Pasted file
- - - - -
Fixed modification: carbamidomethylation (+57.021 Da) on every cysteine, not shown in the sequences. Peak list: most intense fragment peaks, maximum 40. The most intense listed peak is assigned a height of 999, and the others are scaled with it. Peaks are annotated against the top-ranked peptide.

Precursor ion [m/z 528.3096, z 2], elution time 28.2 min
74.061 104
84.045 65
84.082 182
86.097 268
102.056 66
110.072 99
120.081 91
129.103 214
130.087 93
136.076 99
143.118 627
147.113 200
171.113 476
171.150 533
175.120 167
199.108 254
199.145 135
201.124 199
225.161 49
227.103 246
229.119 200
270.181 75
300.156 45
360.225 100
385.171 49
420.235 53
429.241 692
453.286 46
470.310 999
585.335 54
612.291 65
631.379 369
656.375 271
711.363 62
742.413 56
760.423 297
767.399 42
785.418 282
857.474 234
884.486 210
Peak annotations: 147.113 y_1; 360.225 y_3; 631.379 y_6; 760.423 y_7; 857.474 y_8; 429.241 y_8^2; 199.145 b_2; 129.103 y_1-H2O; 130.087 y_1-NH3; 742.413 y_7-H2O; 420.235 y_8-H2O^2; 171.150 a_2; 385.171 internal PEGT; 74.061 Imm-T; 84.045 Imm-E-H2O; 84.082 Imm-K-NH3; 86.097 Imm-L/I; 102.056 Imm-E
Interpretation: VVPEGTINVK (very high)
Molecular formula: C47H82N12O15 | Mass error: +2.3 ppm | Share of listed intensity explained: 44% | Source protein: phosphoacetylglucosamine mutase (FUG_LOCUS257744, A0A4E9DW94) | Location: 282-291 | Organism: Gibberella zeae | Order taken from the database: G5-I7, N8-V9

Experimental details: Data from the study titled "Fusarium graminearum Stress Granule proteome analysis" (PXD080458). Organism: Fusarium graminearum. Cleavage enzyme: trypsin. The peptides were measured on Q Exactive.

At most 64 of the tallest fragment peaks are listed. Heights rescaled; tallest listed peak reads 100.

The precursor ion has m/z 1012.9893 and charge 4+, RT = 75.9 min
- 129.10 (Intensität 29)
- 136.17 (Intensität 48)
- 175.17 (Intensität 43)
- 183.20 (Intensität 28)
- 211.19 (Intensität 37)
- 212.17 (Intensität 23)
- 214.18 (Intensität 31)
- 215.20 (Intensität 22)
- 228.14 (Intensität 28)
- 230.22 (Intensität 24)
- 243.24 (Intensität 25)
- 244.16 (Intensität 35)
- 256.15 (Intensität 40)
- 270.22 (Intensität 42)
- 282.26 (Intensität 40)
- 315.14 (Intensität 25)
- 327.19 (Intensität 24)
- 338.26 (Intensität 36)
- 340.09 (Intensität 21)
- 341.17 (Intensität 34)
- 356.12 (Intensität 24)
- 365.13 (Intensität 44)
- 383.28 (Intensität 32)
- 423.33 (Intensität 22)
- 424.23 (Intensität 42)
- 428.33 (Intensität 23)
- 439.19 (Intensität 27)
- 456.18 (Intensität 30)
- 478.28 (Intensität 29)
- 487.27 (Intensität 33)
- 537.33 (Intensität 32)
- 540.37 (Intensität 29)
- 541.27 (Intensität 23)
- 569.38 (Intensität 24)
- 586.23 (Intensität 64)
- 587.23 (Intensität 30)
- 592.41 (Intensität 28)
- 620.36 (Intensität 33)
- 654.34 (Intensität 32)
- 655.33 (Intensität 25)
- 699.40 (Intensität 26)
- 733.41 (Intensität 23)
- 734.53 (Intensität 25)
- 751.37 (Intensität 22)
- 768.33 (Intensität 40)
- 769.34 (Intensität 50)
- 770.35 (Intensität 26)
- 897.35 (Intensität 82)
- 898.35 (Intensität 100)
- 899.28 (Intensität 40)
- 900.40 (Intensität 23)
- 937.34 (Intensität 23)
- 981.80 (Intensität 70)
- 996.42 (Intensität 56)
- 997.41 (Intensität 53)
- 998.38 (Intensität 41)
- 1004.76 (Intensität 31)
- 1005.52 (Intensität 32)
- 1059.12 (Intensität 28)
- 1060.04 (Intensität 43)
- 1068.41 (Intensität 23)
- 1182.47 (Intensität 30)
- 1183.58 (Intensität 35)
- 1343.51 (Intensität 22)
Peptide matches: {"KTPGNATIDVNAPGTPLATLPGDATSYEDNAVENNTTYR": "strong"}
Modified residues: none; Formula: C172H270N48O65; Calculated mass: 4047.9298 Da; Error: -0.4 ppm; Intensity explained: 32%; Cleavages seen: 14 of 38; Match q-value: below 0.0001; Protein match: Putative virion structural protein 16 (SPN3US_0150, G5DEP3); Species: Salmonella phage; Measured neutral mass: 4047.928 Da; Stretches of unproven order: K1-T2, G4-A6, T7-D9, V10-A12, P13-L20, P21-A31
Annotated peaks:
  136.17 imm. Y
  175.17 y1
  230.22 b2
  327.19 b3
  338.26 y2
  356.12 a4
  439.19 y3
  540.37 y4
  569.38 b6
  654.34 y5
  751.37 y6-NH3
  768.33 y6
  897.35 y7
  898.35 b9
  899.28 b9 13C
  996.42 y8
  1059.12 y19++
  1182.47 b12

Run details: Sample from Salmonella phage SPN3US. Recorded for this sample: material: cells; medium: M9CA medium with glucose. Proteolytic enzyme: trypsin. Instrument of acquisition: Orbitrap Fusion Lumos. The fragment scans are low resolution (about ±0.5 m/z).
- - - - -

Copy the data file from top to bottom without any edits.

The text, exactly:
Fixed modification: carbamidomethylation (+57.021 Da) on every cysteine, not shown in the sequences. Peak list: most intense fragment peaks, maximum 40. The most intense listed peak is assigned a height of 999, and the others are scaled with it. Peaks are annotated against the top-ranked peptide.

Precursor ion [m/z 528.3096, z 2], elution time 28.2 min
74.061 104
84.045 65
84.082 182
86.097 268
102.056 66
110.072 99
120.081 91
129.103 214
130.087 93
136.076 99
143.118 627
147.113 200
171.113 476
171.150 533
175.120 167
199.108 254
199.145 135
201.124 199
225.161 49
227.103 246
229.119 200
270.181 75
300.156 45
360.225 100
385.171 49
420.235 53
429.241 692
453.286 46
470.310 999
585.335 54
612.291 65
631.379 369
656.375 271
711.363 62
742.413 56
760.423 297
767.399 42
785.418 282
857.474 234
884.486 210
Peak annotations: 147.113 y_1; 360.225 y_3; 631.379 y_6; 760.423 y_7; 857.474 y_8; 429.241 y_8^2; 199.145 b_2; 129.103 y_1-H2O; 130.087 y_1-NH3; 742.413 y_7-H2O; 420.235 y_8-H2O^2; 171.150 a_2; 385.171 internal PEGT; 74.061 Imm-T; 84.045 Imm-E-H2O; 84.082 Imm-K-NH3; 86.097 Imm-L/I; 102.056 Imm-E
Interpretation: VVPEGTINVK (very high)
Molecular formula: C47H82N12O15 | Mass error: +2.3 ppm | Share of listed intensity explained: 44% | Source protein: phosphoacetylglucosamine mutase (FUG_LOCUS257744, A0A4E9DW94) | Location: 282-291 | Organism: Gibberella zeae | Order taken from the database: G5-I7, N8-V9

Experimental details: Data from the study titled "Fusarium graminearum Stress Granule proteome analysis" (PXD080458). Organism: Fusarium graminearum. Cleavage enzyme: trypsin. The peptides were measured on Q Exactive.

At most 64 of the tallest fragment peaks are listed. Heights rescaled; tallest listed peak reads 100.

The precursor ion has m/z 1012.9893 and charge 4+, RT = 75.9 min
- 129.10 (Intensität 29)
- 136.17 (Intensität 48)
- 175.17 (Intensität 43)
- 183.20 (Intensität 28)
- 211.19 (Intensität 37)
- 212.17 (Intensität 23)
- 214.18 (Intensität 31)
- 215.20 (Intensität 22)
- 228.14 (Intensität 28)
- 230.22 (Intensität 24)
- 243.24 (Intensität 25)
- 244.16 (Intensität 35)
- 256.15 (Intensität 40)
- 270.22 (Intensität 42)
- 282.26 (Intensität 40)
- 315.14 (Intensität 25)
- 327.19 (Intensität 24)
- 338.26 (Intensität 36)
- 340.09 (Intensität 21)
- 341.17 (Intensität 34)
- 356.12 (Intensität 24)
- 365.13 (Intensität 44)
- 383.28 (Intensität 32)
- 423.33 (Intensität 22)
- 424.23 (Intensität 42)
- 428.33 (Intensität 23)
- 439.19 (Intensität 27)
- 456.18 (Intensität 30)
- 478.28 (Intensität 29)
- 487.27 (Intensität 33)
- 537.33 (Intensität 32)
- 540.37 (Intensität 29)
- 541.27 (Intensität 23)
- 569.38 (Intensität 24)
- 586.23 (Intensität 64)
- 587.23 (Intensität 30)
- 592.41 (Intensität 28)
- 620.36 (Intensität 33)
- 654.34 (Intensität 32)
- 655.33 (Intensität 25)
- 699.40 (Intensität 26)
- 733.41 (Intensität 23)
- 734.53 (Intensität 25)
- 751.37 (Intensität 22)
- 768.33 (Intensität 40)
- 769.34 (Intensität 50)
- 770.35 (Intensität 26)
- 897.35 (Intensität 82)
- 898.35 (Intensität 100)
- 899.28 (Intensität 40)
- 900.40 (Intensität 23)
- 937.34 (Intensität 23)
- 981.80 (Intensität 70)
- 996.42 (Intensität 56)
- 997.41 (Intensität 53)
- 998.38 (Intensität 41)
- 1004.76 (Intensität 31)
- 1005.52 (Intensität 32)
- 1059.12 (Intensität 28)
- 1060.04 (Intensität 43)
- 1068.41 (Intensität 23)
- 1182.47 (Intensität 30)
- 1183.58 (Intensität 35)
- 1343.51 (Intensität 22)
Peptide matches: {"KTPGNATIDVNAPGTPLATLPGDATSYEDNAVENNTTYR": "strong"}
Modified residues: none; Formula: C172H270N48O65; Calculated mass: 4047.9298 Da; Error: -0.4 ppm; Intensity explained: 32%; Cleavages seen: 14 of 38; Match q-value: below 0.0001; Protein match: Putative virion structural protein 16 (SPN3US_0150, G5DEP3); Species: Salmonella phage; Measured neutral mass: 4047.928 Da; Stretches of unproven order: K1-T2, G4-A6, T7-D9, V10-A12, P13-L20, P21-A31
Annotated peaks:
  136.17 imm. Y
  175.17 y1
  230.22 b2
  327.19 b3
  338.26 y2
  356.12 a4
  439.19 y3
  540.37 y4
  569.38 b6
  654.34 y5
  751.37 y6-NH3
  768.33 y6
  897.35 y7
  898.35 b9
  899.28 b9 13C
  996.42 y8
  1059.12 y19++
  1182.47 b12

Run details: Sample from Salmonella phage SPN3US. Recorded for this sample: material: cells; medium: M9CA medium with glucose. Proteolytic enzyme: trypsin. Instrument of acquisition: Orbitrap Fusion Lumos. The fragment scans are low resolution (about ±0.5 m/z).